The cloud is fast becoming a major means of information storage for numerous types of businesses; it can save you money, offer greater security, flexibility in scaling your needs up and down at different points and there is no need to make any long-term commitments. When it comes to choosing the right provider for you, there are several important considerations you must take into account to choose the provider that will best meet your company’s needs.
EVALUATING YOUR NEEDS AND THE OFFERINGS OF A PROVIDER
Cloud hosting providers provide a range of services for an eclectic mix of industries and individual businesses,all of which have unique needs when it comes to workloads. Some are fairly static and consistent, while others may fluctuate greatly depending on the time of the day, the month or the year. Some involve processing data that highly regulated by the government or relevant industry, or that is proprietary. There are workloads that are very interactive with internal and external sources, while others are less so.
In having a full understanding of your needs, you will be in a better position to evaluate which companies will best serve them. You need to look at factors such as interoperability, which allows a workload to be accessed in multiple environments, both public and private. You want a provider that can provide flexibility in choosing the settings you need in each individual workload. One of the benefits of using a provider of cloud hosting servers is enhanced security, but the degree and means of protection can vary between providers; carefully consider the degree of security you need.
CONSIDERATIONS FOR SERVICE LEVEL AGREEMENTS
How many times have we just signed something without going through the fine print, or agreed to terms and services with one click of a mouse? For the most part, this will not come back to bite us; but when it comes to your information technology needs, this is not the time to just browse over the service level agreement and sign on the dotted line. SLAs between providers can vary greatly and failure to read through the whole thing can spell big problems down the line, sometimes leaving you with little recourse to change anything. For example, many are surprised to find that an SLA agreement allows for periods of outage that fall under the terms of ‘’annual average’’ availability. There is no one best SLA; the name of the game is finding one that has the terms that are most important for your business needs. Have a legal professional review the document; ask for clarification on anything that is not 100 percent clear.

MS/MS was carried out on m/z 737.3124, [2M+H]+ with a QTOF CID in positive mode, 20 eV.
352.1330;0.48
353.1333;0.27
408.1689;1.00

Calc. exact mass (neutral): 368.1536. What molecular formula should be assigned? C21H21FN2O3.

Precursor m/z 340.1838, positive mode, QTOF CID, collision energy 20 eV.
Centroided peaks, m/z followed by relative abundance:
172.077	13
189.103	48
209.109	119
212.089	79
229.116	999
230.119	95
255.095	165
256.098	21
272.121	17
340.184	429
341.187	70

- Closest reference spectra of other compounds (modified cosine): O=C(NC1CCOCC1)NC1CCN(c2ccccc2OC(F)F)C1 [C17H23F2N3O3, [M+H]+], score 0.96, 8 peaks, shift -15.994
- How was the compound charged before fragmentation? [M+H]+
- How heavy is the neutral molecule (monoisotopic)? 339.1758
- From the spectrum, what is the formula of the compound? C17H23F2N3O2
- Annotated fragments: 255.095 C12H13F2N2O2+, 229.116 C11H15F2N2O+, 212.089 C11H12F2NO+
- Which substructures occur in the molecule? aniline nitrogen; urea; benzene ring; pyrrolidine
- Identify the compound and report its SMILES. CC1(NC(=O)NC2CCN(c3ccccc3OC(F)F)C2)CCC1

ONE HOST OR SEVERAL?
The cloud is not one big conglomerate of information from all different sources;in reality, a particular company creates and maintains its own cloud, and determines how it will run and what it will offer. Because of the number of providers offering different types of services, many companies might be tempted to assign different aspects of their workload with different providers. On the face of it, this may seem like a good plan, but it can soon become difficult to manage. Juggling multiple environments, each with their own pricing structure, service parameters and SLAs will create more work for your IT staff and decrease the efficiency of your operation.